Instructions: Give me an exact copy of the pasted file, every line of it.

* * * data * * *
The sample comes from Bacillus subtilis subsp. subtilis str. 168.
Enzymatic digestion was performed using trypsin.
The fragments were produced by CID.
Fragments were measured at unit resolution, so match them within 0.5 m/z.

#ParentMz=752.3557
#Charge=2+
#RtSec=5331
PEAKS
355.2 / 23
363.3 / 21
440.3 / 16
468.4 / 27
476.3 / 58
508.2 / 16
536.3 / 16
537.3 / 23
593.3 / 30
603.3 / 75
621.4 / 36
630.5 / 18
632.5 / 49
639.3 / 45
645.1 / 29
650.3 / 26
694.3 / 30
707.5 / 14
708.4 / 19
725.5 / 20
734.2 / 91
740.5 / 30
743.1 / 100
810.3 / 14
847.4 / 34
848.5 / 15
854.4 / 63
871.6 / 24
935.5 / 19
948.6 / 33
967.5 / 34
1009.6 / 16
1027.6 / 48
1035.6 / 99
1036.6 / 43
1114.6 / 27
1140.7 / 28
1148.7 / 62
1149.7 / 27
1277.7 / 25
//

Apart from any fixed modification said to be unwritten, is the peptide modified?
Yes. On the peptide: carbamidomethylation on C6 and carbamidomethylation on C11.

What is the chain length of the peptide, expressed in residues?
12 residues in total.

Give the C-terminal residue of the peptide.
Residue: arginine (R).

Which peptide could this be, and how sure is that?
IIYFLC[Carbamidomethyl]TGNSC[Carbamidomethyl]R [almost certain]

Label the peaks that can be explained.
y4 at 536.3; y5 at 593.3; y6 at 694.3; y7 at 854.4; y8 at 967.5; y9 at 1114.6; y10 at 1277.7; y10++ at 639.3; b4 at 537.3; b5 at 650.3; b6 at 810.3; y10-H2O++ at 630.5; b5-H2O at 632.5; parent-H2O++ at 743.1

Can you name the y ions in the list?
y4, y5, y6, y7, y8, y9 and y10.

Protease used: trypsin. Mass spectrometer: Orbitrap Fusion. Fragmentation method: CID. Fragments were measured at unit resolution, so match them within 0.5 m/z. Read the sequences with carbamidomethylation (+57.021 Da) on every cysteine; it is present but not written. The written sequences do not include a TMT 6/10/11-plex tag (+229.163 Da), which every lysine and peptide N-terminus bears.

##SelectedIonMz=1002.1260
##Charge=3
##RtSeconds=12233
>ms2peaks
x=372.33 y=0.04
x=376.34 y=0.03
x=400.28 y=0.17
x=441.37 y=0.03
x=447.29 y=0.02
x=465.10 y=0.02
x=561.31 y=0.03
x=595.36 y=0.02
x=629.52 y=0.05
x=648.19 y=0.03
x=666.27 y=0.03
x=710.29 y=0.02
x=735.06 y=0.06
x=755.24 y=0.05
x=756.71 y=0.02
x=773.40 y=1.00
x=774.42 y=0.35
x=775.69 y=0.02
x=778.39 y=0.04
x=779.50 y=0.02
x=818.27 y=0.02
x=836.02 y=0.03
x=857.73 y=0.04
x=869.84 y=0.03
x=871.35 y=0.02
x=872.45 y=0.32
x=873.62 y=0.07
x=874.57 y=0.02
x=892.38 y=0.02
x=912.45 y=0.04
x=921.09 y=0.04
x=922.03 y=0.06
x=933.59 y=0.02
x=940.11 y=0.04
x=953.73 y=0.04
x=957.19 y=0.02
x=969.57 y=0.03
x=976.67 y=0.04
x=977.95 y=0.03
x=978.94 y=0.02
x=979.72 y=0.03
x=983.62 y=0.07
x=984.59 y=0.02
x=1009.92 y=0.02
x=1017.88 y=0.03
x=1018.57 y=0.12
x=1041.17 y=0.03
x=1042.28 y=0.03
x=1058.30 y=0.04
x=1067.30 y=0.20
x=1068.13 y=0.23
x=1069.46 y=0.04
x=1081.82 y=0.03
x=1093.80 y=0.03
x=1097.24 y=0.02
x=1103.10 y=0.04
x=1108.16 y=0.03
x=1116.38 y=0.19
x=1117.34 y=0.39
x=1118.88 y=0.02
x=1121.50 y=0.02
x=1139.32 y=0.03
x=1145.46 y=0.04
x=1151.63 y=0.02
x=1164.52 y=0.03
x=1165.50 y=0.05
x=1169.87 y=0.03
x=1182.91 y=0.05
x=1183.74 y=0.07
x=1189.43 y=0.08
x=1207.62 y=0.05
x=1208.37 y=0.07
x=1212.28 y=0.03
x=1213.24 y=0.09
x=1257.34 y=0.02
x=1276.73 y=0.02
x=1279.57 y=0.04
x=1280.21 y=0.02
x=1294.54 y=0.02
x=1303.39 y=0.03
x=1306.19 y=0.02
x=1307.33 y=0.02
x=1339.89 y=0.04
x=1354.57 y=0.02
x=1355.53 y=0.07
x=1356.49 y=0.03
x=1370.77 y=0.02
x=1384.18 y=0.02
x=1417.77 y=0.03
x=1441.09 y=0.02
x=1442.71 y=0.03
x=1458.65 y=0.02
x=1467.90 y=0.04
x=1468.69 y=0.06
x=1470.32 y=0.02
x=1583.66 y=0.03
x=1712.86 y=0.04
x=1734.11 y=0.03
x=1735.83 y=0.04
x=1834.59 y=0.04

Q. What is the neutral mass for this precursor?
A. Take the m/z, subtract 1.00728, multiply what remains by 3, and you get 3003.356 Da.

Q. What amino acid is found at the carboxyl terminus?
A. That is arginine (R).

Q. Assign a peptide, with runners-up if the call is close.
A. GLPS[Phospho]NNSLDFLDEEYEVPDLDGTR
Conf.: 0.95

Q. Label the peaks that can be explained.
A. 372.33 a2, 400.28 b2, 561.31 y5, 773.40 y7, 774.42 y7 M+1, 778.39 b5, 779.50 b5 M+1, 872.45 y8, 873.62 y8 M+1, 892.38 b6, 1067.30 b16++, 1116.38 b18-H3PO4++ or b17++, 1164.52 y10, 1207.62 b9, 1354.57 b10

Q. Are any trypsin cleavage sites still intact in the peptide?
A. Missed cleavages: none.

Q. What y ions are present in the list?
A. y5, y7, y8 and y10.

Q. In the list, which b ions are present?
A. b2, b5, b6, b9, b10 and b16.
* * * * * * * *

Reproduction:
The sample comes from Bacillus subtilis subsp. subtilis str. 168.
Enzymatic digestion was performed using trypsin.
The fragments were produced by CID.
Fragments were measured at unit resolution, so match them within 0.5 m/z.

#ParentMz=752.3557
#Charge=2+
#RtSec=5331
PEAKS
355.2 / 23
363.3 / 21
440.3 / 16
468.4 / 27
476.3 / 58
508.2 / 16
536.3 / 16
537.3 / 23
593.3 / 30
603.3 / 75
621.4 / 36
630.5 / 18
632.5 / 49
639.3 / 45
645.1 / 29
650.3 / 26
694.3 / 30
707.5 / 14
708.4 / 19
725.5 / 20
734.2 / 91
740.5 / 30
743.1 / 100
810.3 / 14
847.4 / 34
848.5 / 15
854.4 / 63
871.6 / 24
935.5 / 19
948.6 / 33
967.5 / 34
1009.6 / 16
1027.6 / 48
1035.6 / 99
1036.6 / 43
1114.6 / 27
1140.7 / 28
1148.7 / 62
1149.7 / 27
1277.7 / 25
//

Apart from any fixed modification said to be unwritten, is the peptide modified?
Yes. On the peptide: carbamidomethylation on C6 and carbamidomethylation on C11.

What is the chain length of the peptide, expressed in residues?
12 residues in total.

Give the C-terminal residue of the peptide.
Residue: arginine (R).

Which peptide could this be, and how sure is that?
IIYFLC[Carbamidomethyl]TGNSC[Carbamidomethyl]R [almost certain]

Label the peaks that can be explained.
y4 at 536.3; y5 at 593.3; y6 at 694.3; y7 at 854.4; y8 at 967.5; y9 at 1114.6; y10 at 1277.7; y10++ at 639.3; b4 at 537.3; b5 at 650.3; b6 at 810.3; y10-H2O++ at 630.5; b5-H2O at 632.5; parent-H2O++ at 743.1

Can you name the y ions in the list?
y4, y5, y6, y7, y8, y9 and y10.

Protease used: trypsin. Mass spectrometer: Orbitrap Fusion. Fragmentation method: CID. Fragments were measured at unit resolution, so match them within 0.5 m/z. Read the sequences with carbamidomethylation (+57.021 Da) on every cysteine; it is present but not written. The written sequences do not include a TMT 6/10/11-plex tag (+229.163 Da), which every lysine and peptide N-terminus bears.

##SelectedIonMz=1002.1260
##Charge=3
##RtSeconds=12233
>ms2peaks
x=372.33 y=0.04
x=376.34 y=0.03
x=400.28 y=0.17
x=441.37 y=0.03
x=447.29 y=0.02
x=465.10 y=0.02
x=561.31 y=0.03
x=595.36 y=0.02
x=629.52 y=0.05
x=648.19 y=0.03
x=666.27 y=0.03
x=710.29 y=0.02
x=735.06 y=0.06
x=755.24 y=0.05
x=756.71 y=0.02
x=773.40 y=1.00
x=774.42 y=0.35
x=775.69 y=0.02
x=778.39 y=0.04
x=779.50 y=0.02
x=818.27 y=0.02
x=836.02 y=0.03
x=857.73 y=0.04
x=869.84 y=0.03
x=871.35 y=0.02
x=872.45 y=0.32
x=873.62 y=0.07
x=874.57 y=0.02
x=892.38 y=0.02
x=912.45 y=0.04
x=921.09 y=0.04
x=922.03 y=0.06
x=933.59 y=0.02
x=940.11 y=0.04
x=953.73 y=0.04
x=957.19 y=0.02
x=969.57 y=0.03
x=976.67 y=0.04
x=977.95 y=0.03
x=978.94 y=0.02
x=979.72 y=0.03
x=983.62 y=0.07
x=984.59 y=0.02
x=1009.92 y=0.02
x=1017.88 y=0.03
x=1018.57 y=0.12
x=1041.17 y=0.03
x=1042.28 y=0.03
x=1058.30 y=0.04
x=1067.30 y=0.20
x=1068.13 y=0.23
x=1069.46 y=0.04
x=1081.82 y=0.03
x=1093.80 y=0.03
x=1097.24 y=0.02
x=1103.10 y=0.04
x=1108.16 y=0.03
x=1116.38 y=0.19
x=1117.34 y=0.39
x=1118.88 y=0.02
x=1121.50 y=0.02
x=1139.32 y=0.03
x=1145.46 y=0.04
x=1151.63 y=0.02
x=1164.52 y=0.03
x=1165.50 y=0.05
x=1169.87 y=0.03
x=1182.91 y=0.05
x=1183.74 y=0.07
x=1189.43 y=0.08
x=1207.62 y=0.05
x=1208.37 y=0.07
x=1212.28 y=0.03
x=1213.24 y=0.09
x=1257.34 y=0.02
x=1276.73 y=0.02
x=1279.57 y=0.04
x=1280.21 y=0.02
x=1294.54 y=0.02
x=1303.39 y=0.03
x=1306.19 y=0.02
x=1307.33 y=0.02
x=1339.89 y=0.04
x=1354.57 y=0.02
x=1355.53 y=0.07
x=1356.49 y=0.03
x=1370.77 y=0.02
x=1384.18 y=0.02
x=1417.77 y=0.03
x=1441.09 y=0.02
x=1442.71 y=0.03
x=1458.65 y=0.02
x=1467.90 y=0.04
x=1468.69 y=0.06
x=1470.32 y=0.02
x=1583.66 y=0.03
x=1712.86 y=0.04
x=1734.11 y=0.03
x=1735.83 y=0.04
x=1834.59 y=0.04

Q. What is the neutral mass for this precursor?
A. Take the m/z, subtract 1.00728, multiply what remains by 3, and you get 3003.356 Da.

Q. What amino acid is found at the carboxyl terminus?
A. That is arginine (R).

Q. Assign a peptide, with runners-up if the call is close.
A. GLPS[Phospho]NNSLDFLDEEYEVPDLDGTR
Conf.: 0.95

Q. Label the peaks that can be explained.
A. 372.33 a2, 400.28 b2, 561.31 y5, 773.40 y7, 774.42 y7 M+1, 778.39 b5, 779.50 b5 M+1, 872.45 y8, 873.62 y8 M+1, 892.38 b6, 1067.30 b16++, 1116.38 b18-H3PO4++ or b17++, 1164.52 y10, 1207.62 b9, 1354.57 b10

Q. Are any trypsin cleavage sites still intact in the peptide?
A. Missed cleavages: none.

Q. What y ions are present in the list?
A. y5, y7, y8 and y10.

Q. In the list, which b ions are present?
A. b2, b5, b6, b9, b10 and b16.